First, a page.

The Island at the Center of the World...and Center of the Race

I stayed to the left as we began the descent into Manhattan and the incline became steeper. Well before we got to 1st Ave you could hear the crowds roaring in excitement. A quick loop and a hairpin turn dumped us onto 1st where the crowds were 6 deep on each side. Although I got a nice boost when I saw Footloose from the Boston forum with his HTFU sign, I did mile 17 in 7:03, which was slow for what should have been the fastest mile of the race according to Maclin. 1st Ave was full of energy but I was not. This is where the race started to become more mental than physical.

I knew my family was waiting at near Mile 19 so that kept me going strong, 14:08 for miles 18 and 19 (I forgot to hit the lap button) which was slow, but still put on pace for a sub-3:05. Seeing my family gave me some extra juice as we headed into the Bronx. I knew if I could hold on until we turned back into Manhattan, I’d be okay.

The Bronx and Harlem

There was far more energy in the Bronx than I expected, but all I could muster was a 7:20 mile 20 and a 7:15 Mile 21. As I entered Harlem, I just kept telling myself that as long as I kept upright, a PR was still a possibility. It helped that none of the spectators wanted to see anyone quit. As I headed down 5th and around Mt Morris Park, the thought of my family up ahead gave me a 7:17 mile 22.

The Final Miles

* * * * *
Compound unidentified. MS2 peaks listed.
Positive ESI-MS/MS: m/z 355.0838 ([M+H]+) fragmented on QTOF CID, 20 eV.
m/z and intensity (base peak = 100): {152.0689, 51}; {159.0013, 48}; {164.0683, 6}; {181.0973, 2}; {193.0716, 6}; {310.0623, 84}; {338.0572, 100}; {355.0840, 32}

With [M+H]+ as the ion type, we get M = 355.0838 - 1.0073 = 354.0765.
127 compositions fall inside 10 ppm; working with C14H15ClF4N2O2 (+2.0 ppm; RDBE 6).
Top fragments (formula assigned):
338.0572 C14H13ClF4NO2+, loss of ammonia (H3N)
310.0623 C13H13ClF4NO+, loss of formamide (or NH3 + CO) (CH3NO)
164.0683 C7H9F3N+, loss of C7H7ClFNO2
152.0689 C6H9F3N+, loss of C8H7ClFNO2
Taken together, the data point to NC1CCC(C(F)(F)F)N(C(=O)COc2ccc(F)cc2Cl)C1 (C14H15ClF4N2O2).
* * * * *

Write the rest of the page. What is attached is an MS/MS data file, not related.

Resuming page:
Now Central Park was in sight. I’ve run this portion of the course so many times that every dip was ingrained in my head; that didn’t matter. There was very little left in my legs. My breathing was fine. My upper body felt great, but there was only lead down below. The infamous 5th Avenue hill (which goes on for nearly a mile) was a case of mind-over-matter. I did mile 23 in 7:23, but was spent. As we entered the park, it was like coming home after a long journey. My law school friends cheered me on just before Mile 24, but all I could give was a 7:43. I managed to take a little advantage on the downhill on the rolling hills of the next mile and did a 7:23, but I barely remember anything about this part except that I took a Gatorade at two waters. We passed Mile 25 into the home stretch. There’s a nice downhill at this point, but I couldn’t appreciate it anymore. I turned onto Central Park South, which looks flat on a normal day, but is actually uphill. Thank God for spectators because I really felt like walking. I counted the Avenues as we approached Columbus Circle and the turn into the park. I passed mile 26 in 7:43 and could hear the finish area. I stayed left (the shortest distance) and felt like I was crawling until I saw I had fewer than 200 meters. Then I gave it all I had, which wasn’t much, and heard the announcer say “DAVID” as I crossed, the final .2 in 1:39, an 8:15 pace! I didn’t care, I had finished, PR’d with a 3:06:14 and had the time of my life. Too bad I had 20+ minutes of walking to the baggage truck.